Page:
How long does a scuba tank last at 47 meters?

Depth

Surface

10m

20m

30m

40m

Pressure

1 bar

2 bar

3 bar

4 bar

5 bar

Volume

1

1/2

1/3

1/4

1/5

Density

1x

2x

3x

4x

5x

According to Boyle’s Law we will be at 5.7 bar of pressure at 47 meters. To find out how long a scuba tank lasts we would apply this law at 47 meters. This means the density of the gas is 5.7 times than that at the surface and we will be using the gas 5.7 times faster.

So if it took you 1 hour (60 minutes) to breathe and use up the scuba tank on the surface at 1 bar, then you will be using it 5.7 times faster at 47 meters. Therefore; 60 minutes / 5.7 = 10.52 minutes

If you took you 2 hour (120 minutes) to breathe and use up the scuba tank on the surface at 1 bar, then it would be; 120 minutes / 5.7 = 21.05 minutes

Regardless of how well you can extend your breath (and remember, you must never ever hold your breath), a scuba tank at 47 meters will not last very long. This is excluding the amount of time and the air you will use to descend and of course, slowly ascend.

How long would it take to swim up 47 meters?

It is very important to ascend and go up slowly while scuba diving. There have been many tests to figure out the safe ascent rate to avoid decompression sickness. The U.S. Navy and the National Oceanic and Atmospheric Administration (NOAA) uses a rate of 30 feet or 9 meters per minute, while recreational diving agencies can differ from 30-60 feet (9-18 meters) a minute.

So if you were using PADI’s suggested ascent rate of 18 meters per minute, then it should take you 2.6 minutes, at the quickest, to swim up from a depth of 47 meters. This is considered an older model for ascent rates.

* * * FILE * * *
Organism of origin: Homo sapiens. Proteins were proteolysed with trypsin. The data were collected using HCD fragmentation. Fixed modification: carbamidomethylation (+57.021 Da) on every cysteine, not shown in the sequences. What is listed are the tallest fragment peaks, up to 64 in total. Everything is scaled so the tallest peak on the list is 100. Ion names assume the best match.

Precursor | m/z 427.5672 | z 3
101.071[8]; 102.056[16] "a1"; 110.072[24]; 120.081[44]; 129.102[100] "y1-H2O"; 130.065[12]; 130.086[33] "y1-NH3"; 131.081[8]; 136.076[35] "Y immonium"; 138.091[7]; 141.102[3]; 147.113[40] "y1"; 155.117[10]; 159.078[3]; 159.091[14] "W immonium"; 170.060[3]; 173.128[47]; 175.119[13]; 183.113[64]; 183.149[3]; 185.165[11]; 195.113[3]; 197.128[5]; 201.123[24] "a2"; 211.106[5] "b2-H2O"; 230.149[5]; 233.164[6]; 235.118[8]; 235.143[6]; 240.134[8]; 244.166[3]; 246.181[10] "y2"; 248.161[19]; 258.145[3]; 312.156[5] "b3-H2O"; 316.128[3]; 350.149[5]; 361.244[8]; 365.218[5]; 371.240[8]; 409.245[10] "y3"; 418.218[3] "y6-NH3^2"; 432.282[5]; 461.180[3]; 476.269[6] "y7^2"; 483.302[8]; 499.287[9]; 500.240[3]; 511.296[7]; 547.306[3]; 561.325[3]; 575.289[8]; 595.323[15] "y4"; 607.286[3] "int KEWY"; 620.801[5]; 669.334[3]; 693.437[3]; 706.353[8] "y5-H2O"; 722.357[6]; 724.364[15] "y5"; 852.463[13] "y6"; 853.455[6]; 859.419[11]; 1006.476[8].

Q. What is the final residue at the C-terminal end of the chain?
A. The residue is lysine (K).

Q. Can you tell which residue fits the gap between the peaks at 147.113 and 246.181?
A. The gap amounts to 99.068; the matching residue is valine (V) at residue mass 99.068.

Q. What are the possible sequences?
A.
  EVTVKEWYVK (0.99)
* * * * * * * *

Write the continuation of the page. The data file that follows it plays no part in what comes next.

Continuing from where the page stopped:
Most dive computers will now be set to an ascent rate of 9 meters per minute, which would take 5.2 minutes to ascend. This is not even taking account of the need for Decompression Stops and a Safety Stop.

Read More: What Should Divers Do For Their Own Safety?

47 Meters Down Nitrogen Narcosis

The movie 47 Meters Down (spoiler alert!) ends with Mandy Moore’s character, Lisa, hallucinating that she has successfully rescued herself and her sister. This hallucination is explained by nitrogen narcosis which is caused when diving and breathing gases at a deeper depth.

The Easy Explanation: Nitrogen Narcosis

Nitrogen or gas narcosis can happen at 47 meters down. It is actually quite common at depths beyond 30 meters, and can be more severe at greater depths. This is why most diving agencies will have a recommend recreational depth limit of 40 meters.

Comment below to let us know what you think of this movie and check out our interview with Bolívar Sánchez, the Marine and Diving Coordinator from 47 Meters Down and 47 Meters Down: Uncaged.

Emma was terrified of the ocean but dove into her Open Water 7 years ago and hasn't looked back since! She worked as an underwater videographer for several years and is now a PADI Master Scuba Diver Trainer. She currently runs a dive shop on the island of Koh Tao in Thailand and is the founder of Down To Scuba.